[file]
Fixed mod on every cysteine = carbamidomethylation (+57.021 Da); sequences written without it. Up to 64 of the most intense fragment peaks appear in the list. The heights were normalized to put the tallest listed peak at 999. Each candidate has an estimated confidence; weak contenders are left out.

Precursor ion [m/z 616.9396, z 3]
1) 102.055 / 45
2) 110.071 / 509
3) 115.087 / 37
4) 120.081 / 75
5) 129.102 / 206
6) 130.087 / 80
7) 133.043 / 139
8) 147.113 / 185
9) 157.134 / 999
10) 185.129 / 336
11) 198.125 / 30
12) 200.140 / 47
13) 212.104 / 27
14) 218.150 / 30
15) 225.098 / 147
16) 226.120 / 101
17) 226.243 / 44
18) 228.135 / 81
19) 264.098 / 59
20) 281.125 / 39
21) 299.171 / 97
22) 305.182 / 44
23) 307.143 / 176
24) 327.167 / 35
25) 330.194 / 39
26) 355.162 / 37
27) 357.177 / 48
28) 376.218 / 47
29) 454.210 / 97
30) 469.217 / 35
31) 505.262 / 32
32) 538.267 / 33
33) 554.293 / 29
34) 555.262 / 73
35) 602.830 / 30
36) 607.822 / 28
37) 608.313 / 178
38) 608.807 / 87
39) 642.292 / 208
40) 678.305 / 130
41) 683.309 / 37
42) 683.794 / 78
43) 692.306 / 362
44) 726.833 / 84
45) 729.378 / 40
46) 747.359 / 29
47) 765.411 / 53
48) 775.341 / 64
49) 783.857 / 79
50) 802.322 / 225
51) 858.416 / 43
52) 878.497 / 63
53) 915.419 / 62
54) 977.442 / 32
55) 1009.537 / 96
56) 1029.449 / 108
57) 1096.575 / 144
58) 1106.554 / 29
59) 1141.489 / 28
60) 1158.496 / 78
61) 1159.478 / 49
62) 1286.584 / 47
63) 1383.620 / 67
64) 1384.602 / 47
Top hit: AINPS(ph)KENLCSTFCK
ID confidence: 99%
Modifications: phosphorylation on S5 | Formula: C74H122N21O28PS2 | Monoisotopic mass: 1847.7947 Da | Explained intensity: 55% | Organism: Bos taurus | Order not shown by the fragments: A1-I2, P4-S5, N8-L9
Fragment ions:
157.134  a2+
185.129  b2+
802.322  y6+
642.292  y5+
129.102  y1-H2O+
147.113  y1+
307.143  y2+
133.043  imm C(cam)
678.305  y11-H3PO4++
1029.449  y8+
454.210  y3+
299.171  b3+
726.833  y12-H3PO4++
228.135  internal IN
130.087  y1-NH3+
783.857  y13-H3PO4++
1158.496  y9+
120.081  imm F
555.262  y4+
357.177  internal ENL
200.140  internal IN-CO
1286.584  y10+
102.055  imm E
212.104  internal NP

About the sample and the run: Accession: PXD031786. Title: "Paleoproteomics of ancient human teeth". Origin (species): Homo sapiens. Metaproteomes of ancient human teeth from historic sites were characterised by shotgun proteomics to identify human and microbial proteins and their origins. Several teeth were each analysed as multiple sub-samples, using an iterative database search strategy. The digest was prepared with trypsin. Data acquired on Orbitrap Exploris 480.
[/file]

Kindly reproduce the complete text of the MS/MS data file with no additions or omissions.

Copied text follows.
Fixed mod on every cysteine = carbamidomethylation (+57.021 Da); sequences written without it. Up to 64 of the most intense fragment peaks appear in the list. The heights were normalized to put the tallest listed peak at 999. Each candidate has an estimated confidence; weak contenders are left out.

Precursor ion [m/z 616.9396, z 3]
1) 102.055 / 45
2) 110.071 / 509
3) 115.087 / 37
4) 120.081 / 75
5) 129.102 / 206
6) 130.087 / 80
7) 133.043 / 139
8) 147.113 / 185
9) 157.134 / 999
10) 185.129 / 336
11) 198.125 / 30
12) 200.140 / 47
13) 212.104 / 27
14) 218.150 / 30
15) 225.098 / 147
16) 226.120 / 101
17) 226.243 / 44
18) 228.135 / 81
19) 264.098 / 59
20) 281.125 / 39
21) 299.171 / 97
22) 305.182 / 44
23) 307.143 / 176
24) 327.167 / 35
25) 330.194 / 39
26) 355.162 / 37
27) 357.177 / 48
28) 376.218 / 47
29) 454.210 / 97
30) 469.217 / 35
31) 505.262 / 32
32) 538.267 / 33
33) 554.293 / 29
34) 555.262 / 73
35) 602.830 / 30
36) 607.822 / 28
37) 608.313 / 178
38) 608.807 / 87
39) 642.292 / 208
40) 678.305 / 130
41) 683.309 / 37
42) 683.794 / 78
43) 692.306 / 362
44) 726.833 / 84
45) 729.378 / 40
46) 747.359 / 29
47) 765.411 / 53
48) 775.341 / 64
49) 783.857 / 79
50) 802.322 / 225
51) 858.416 / 43
52) 878.497 / 63
53) 915.419 / 62
54) 977.442 / 32
55) 1009.537 / 96
56) 1029.449 / 108
57) 1096.575 / 144
58) 1106.554 / 29
59) 1141.489 / 28
60) 1158.496 / 78
61) 1159.478 / 49
62) 1286.584 / 47
63) 1383.620 / 67
64) 1384.602 / 47
Top hit: AINPS(ph)KENLCSTFCK
ID confidence: 99%
Modifications: phosphorylation on S5 | Formula: C74H122N21O28PS2 | Monoisotopic mass: 1847.7947 Da | Explained intensity: 55% | Organism: Bos taurus | Order not shown by the fragments: A1-I2, P4-S5, N8-L9
Fragment ions:
157.134  a2+
185.129  b2+
802.322  y6+
642.292  y5+
129.102  y1-H2O+
147.113  y1+
307.143  y2+
133.043  imm C(cam)
678.305  y11-H3PO4++
1029.449  y8+
454.210  y3+
299.171  b3+
726.833  y12-H3PO4++
228.135  internal IN
130.087  y1-NH3+
783.857  y13-H3PO4++
1158.496  y9+
120.081  imm F
555.262  y4+
357.177  internal ENL
200.140  internal IN-CO
1286.584  y10+
102.055  imm E
212.104  internal NP

About the sample and the run: Accession: PXD031786. Title: "Paleoproteomics of ancient human teeth". Origin (species): Homo sapiens. Metaproteomes of ancient human teeth from historic sites were characterised by shotgun proteomics to identify human and microbial proteins and their origins. Several teeth were each analysed as multiple sub-samples, using an iterative database search strategy. The digest was prepared with trypsin. Data acquired on Orbitrap Exploris 480.